Another new idea from the 1st violins as Almaviva offers Rosina his name: essentially proposing marriage; of course, Rosina accepts, and, to a plucked-string accompaniment, sings of the joy of marriage, to which Almaviva responds in kind. Figaro, though, is impatient: mockingly echoing bits of their vocal lines, he tells them it’s time to leave. One scholar noted that Figaro’s echoes were “first worked out…in the innocuous context of the cantata Egle ed Irene…“ which dates from 1814. I’ve looked at the score of the cantata and, other than the second voice entering with the same melody a few bars after the first voice, (which we’ve heard many times in this opera) I can find none of those said echoes ! The lovers are oblivious to his urgings and, with increasingly elaborate singing, they praise Love for finally taking pity on their sufferings. Finally they pay attention when Figaro looks out the window and sees a lantern and two people. What to do? The Count suggests leaving quietly by the ladder which they used to enter the room; the others agree: that “canon” thing again. The last page always brings a big smile to my face, for its bouncy rhythm seems to look forward to Broadway in the 1920s!
Their joy quickly turns to fear when Figaro realizes the ladder is no longer there. They hear voices and hide. Basilio, with a lantern, is here with the Notary who has a document in his hand, calling for Bartolo. Figaro tells Almaviva who these people are and then greets the Notary. You should have been at my house to draw up a marriage-contract between my niece and Count Almaviva; they are both here; do you have the document? He does. Basilio’s objections are interrupted by Almaviva who offers him the choice between a valuable ring or two bullets in his brain. I offer no prize to those of you who correctly guess Basilio’s choice. The document is signed: the Count and Rosina are now man and wife.
Enter Bartolo with an officer and soldiers and demands that they arrest Figaro and the Count. The officer asks his name; the Count replies it is an honorable one, and that this lady is his wife. Objection from Bartolo; over-ruled by Rosina! Enraged, Bartolo insists on Alonso’s arrest who angrily objects. To the officer’s request to identify himself he says he’s Count Almaviva. Which provokes an outburst from the strings, expressing Bartolo’s outrage. The Count tells him to calm down and that his days of tyranny over Rosina are ended. She is my wife. Turning to Rosina, he vows they will be united till death: come to the arms of your faithful husband. (But see below!)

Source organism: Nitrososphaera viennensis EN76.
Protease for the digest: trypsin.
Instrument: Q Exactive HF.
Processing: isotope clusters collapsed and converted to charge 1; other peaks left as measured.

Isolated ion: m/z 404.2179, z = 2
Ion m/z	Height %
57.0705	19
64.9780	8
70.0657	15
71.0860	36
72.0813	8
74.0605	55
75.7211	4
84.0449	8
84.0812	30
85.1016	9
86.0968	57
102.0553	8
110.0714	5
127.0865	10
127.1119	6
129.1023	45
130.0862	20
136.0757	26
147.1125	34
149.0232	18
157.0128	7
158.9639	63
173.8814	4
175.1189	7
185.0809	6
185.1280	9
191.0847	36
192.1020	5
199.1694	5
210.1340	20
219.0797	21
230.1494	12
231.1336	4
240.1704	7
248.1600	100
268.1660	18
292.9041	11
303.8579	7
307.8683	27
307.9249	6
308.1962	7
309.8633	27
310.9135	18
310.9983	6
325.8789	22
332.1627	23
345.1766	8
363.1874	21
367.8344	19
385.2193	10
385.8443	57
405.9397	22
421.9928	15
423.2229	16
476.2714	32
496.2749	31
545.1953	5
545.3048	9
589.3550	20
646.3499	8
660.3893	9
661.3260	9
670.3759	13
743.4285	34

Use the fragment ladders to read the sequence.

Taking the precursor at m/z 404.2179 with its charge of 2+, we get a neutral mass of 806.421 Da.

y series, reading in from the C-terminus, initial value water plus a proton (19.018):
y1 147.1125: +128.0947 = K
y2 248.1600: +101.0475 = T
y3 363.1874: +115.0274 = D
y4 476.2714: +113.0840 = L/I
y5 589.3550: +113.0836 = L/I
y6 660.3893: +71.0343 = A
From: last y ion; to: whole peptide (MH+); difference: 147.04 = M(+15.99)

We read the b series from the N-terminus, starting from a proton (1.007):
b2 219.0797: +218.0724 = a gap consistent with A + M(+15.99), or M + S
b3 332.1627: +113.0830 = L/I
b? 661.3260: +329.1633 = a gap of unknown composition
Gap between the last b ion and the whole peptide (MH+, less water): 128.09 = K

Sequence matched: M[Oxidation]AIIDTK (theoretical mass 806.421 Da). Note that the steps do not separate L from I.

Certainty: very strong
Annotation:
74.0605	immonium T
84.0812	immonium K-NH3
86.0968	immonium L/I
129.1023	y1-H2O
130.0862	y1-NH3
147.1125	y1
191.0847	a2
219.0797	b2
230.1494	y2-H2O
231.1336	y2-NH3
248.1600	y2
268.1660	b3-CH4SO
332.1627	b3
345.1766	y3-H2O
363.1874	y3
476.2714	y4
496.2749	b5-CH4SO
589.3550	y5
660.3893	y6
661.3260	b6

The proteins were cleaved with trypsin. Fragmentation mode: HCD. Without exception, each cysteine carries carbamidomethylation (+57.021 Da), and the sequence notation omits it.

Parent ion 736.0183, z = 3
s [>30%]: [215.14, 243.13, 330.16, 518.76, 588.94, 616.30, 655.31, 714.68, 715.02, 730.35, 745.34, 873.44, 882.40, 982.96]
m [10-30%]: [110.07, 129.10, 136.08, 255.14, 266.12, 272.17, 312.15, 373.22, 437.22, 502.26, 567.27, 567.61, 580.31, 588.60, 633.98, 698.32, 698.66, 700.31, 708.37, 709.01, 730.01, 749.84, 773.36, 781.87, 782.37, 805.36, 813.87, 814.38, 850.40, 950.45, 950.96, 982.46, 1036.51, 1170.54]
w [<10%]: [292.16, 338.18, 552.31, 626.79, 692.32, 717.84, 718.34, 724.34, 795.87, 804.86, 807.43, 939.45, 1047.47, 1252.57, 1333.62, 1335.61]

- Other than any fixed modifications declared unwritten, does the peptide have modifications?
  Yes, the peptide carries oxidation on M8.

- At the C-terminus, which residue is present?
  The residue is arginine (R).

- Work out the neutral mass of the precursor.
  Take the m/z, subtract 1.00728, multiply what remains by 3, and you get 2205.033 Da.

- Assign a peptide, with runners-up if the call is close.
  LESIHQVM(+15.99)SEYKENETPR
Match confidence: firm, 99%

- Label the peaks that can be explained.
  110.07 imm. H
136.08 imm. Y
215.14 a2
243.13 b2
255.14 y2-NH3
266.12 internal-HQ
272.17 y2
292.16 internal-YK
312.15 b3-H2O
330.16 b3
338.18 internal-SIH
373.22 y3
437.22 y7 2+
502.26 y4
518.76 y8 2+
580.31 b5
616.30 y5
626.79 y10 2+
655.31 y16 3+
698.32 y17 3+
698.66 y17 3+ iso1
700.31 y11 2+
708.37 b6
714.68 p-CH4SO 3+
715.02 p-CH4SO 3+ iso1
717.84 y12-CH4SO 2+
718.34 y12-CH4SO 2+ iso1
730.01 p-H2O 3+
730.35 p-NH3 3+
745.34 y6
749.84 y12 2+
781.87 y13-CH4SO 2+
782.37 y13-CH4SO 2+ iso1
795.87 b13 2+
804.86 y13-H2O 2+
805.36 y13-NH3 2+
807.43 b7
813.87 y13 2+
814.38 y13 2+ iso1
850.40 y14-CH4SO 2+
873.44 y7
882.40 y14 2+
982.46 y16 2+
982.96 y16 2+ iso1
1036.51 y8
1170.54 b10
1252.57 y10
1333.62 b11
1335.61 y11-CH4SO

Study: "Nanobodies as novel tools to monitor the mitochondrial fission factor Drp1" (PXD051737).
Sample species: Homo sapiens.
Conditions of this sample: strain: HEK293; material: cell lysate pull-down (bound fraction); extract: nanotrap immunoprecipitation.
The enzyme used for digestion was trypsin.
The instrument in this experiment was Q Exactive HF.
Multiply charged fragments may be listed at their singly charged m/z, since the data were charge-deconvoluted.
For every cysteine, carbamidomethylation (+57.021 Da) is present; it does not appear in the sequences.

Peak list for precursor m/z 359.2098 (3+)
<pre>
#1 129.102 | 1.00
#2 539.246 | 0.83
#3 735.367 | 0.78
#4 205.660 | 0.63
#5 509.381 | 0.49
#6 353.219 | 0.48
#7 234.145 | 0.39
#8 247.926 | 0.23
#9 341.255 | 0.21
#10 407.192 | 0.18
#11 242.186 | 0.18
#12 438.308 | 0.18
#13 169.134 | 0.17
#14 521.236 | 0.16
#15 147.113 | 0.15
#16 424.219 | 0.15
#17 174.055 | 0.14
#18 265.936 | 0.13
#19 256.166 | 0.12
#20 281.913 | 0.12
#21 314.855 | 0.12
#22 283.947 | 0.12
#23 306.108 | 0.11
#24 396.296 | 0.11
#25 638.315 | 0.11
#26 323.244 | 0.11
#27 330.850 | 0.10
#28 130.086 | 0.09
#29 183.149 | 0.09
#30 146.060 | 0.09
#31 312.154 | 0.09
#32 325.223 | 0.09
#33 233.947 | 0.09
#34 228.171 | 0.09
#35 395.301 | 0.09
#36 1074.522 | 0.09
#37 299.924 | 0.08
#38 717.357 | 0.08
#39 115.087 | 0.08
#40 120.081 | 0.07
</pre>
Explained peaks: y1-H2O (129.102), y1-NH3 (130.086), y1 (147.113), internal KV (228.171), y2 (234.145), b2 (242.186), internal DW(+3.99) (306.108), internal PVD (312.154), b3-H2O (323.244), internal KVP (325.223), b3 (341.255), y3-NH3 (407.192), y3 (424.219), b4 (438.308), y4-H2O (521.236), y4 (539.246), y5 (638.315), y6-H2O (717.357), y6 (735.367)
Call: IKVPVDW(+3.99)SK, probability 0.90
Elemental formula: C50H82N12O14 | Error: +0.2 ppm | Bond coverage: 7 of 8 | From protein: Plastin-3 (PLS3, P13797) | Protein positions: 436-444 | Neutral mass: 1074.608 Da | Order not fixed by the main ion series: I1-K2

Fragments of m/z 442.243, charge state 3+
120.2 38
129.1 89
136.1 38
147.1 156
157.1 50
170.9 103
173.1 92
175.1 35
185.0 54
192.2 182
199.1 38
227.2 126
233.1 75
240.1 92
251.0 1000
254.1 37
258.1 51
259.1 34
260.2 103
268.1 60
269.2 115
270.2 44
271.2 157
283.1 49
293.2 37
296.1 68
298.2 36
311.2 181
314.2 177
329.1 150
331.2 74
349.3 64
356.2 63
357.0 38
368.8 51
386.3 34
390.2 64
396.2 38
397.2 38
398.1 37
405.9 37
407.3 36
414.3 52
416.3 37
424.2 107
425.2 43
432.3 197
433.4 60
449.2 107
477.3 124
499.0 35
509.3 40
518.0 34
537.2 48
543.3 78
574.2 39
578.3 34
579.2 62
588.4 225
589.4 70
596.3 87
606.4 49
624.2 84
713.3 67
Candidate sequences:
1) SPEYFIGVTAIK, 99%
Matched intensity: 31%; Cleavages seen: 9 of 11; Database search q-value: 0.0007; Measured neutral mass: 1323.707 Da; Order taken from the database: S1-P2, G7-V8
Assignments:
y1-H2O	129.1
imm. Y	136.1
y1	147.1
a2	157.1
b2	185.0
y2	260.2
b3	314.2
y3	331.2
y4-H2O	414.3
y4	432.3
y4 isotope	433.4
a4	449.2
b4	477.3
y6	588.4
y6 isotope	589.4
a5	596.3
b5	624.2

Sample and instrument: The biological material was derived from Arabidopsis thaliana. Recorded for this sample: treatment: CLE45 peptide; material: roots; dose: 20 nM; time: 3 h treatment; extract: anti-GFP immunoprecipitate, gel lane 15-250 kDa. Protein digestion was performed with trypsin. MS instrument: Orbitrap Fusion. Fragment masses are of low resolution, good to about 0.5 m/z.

In an aria which is usually omitted, the Count develops the words of his recitative. To Bartolo he says no longer will you have any control over this innocent girl, and turning to Rosina he begs her to rejoice in her new-found husband. Reasons why it’s cut from Barbiere? Dramatically it’s redundant, and vocally it’s incredibly difficult. It seems Rossini didn’t have much faith in it in because the following year its final section became a more simplified final section for Angelina’s final aria in La Cenerentola.
Finally Bartolo recognizes his mistake in wooing Rosina; though he turns on Basilio as an accomplice, who tells us that he couldn’t resist the Count’s financial “arguments”! Bartolo’s other mistake was, he admits, to remove the ladder, which allows Figaro to suggest that it was a “Useless Precaution” – the subtitle of the original Beaumarchais play. Rosina looks forward to happiness with Count who rejoices in Rosina’s love for him. And all ends happily.
Or does it?
We can hope that Almaviva and Rosina were, initially, happy together, but check in with them, some three years later, in Mozart’s Le nozze di Figaro; I think we’d all agree their marriage has run into problems. And then read Beaumarchais’s final play of the trilogy: La mère coupable. Which Darius Milhaud (1892 – 1974) turned into an opera which premiered in Geneva in 1966. By the way, its Opus Number is 412!
Let’s leave the Almavivas as Rossini left them – filled with the ecstatic joy of young love!